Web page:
A: I listen to music sometimes, but more often than not, I like the silence. As far as fear or doubt goes, I’ve come up with an interesting way of dealing with that. It stems from my belief that we learn more from our mistakes than our successes. Many artists, my self included, have a fear of making mistakes – especially when a blank sheet of paper is staring back at them. This can make us tentative, slow or completely paralyse us into not beginning at all.
To get around this, I tell myself that the drawing I’m about to start is just the “practice” one. I’m going to get all of my mistakes out of the way on this one and use it to learn what NOT to do on the final drawing. All of the fear and doubt is removed. Nine times out of ten, I’m able to fix enough of the things I don’t like about it, to make this practice drawing the final. Even if I do make an unfixable mistake on the first attempt, I continue with it to get all of my mistakes out of the way before I start on the next one.
Book Recommendations for Artists
Q: How do you make time to include art in your life, do you have any suggestions to help others manage their creative time?
A: I actually have to include time away from art in my life. The subject of creativity is interesting to me. I think that being creative with artwork spills into everyday life and vise versa. The more you can be creative in everyday life, the more you will have the need to express yourself artistically. There are several books I’d recommend for artists that want to learn to think creatively.
- “The Artist Within”: A Guide to Becoming Creatively Fit by Whitney Ferre
- Steal Like an Artist: 10 Things Nobody Told You about Being Creative by Austin Kleon
Sharing The Love of Art
Q: Is Drawing and creating artworks your only profession or main business? We know you also teach art can you tell us more about what you teach in your workshops and why you teach?
A: I’ve still never had that “real” job. I’ve been a full time professional artist since 1989. I’ve been conducting my drawing workshops since about 2005. I find it extremely rewarding to give other artists the tools to help them create whatever art is inside them. As I said, I don’t try to create carbon copies of myself but give people the tools they need to express themselves.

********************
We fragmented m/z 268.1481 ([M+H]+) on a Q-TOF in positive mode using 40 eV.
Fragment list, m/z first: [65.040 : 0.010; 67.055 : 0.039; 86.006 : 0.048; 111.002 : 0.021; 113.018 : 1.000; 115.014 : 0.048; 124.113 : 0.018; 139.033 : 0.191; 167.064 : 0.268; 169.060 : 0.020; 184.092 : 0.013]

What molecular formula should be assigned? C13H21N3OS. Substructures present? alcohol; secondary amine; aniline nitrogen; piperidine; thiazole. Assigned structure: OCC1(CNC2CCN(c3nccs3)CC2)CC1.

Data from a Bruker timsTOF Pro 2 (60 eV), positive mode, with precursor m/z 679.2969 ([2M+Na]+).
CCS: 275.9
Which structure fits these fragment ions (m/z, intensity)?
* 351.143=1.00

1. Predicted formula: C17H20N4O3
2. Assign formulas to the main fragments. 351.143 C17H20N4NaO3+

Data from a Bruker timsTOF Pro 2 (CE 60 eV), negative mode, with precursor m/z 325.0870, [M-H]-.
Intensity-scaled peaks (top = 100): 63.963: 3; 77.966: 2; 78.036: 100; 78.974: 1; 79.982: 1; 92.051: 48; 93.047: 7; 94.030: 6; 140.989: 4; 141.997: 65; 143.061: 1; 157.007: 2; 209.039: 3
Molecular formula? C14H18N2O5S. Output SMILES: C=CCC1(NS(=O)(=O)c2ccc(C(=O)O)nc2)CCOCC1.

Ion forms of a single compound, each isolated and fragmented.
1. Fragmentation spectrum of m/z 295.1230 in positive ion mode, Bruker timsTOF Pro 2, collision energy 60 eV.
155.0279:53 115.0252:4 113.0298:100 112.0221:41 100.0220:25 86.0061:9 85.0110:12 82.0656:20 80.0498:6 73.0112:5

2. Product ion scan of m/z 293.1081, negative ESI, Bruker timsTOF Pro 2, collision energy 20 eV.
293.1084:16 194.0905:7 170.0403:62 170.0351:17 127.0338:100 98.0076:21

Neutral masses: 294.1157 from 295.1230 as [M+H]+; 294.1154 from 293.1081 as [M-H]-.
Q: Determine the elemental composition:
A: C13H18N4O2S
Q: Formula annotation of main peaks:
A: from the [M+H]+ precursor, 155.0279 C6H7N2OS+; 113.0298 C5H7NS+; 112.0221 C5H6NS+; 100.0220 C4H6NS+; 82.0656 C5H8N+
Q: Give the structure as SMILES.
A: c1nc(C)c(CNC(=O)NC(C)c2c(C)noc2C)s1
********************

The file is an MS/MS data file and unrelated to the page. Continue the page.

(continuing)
I teach several subjects in my workshops and they are open to beginners as well as advanced artists. There is so much individual attention that I have professional artists sit next to total beginners. At this point, I teach portraits, still life and trompe l’oeil drawing. My main goal with these classes is to teach the techniques I’ve developed to make any subject appear to jump off the paper. I really enjoy helping artists take their work to the next level. Many artists are secretive about their methods and techniques. I’ve found that the more I give, the more I receive in my in return. This is true with everything in life.
Q: What major and significant goals do you have for your art if any?
A: I’d like to continue expanding my workshops and start conducting them internationally. I’ve had students from every state in the US and 8 different countries attend my classes and I’m looking forward to travelling to interesting places to conduct them now.
This ends the first of a three-part interview with JD Hillberry. I look forward to sharing more of JD Hillberry’s interesting art journey with you in the third part of this interview to be released shortly.
To read part three of this interview with JD Hillberry, please click the link below: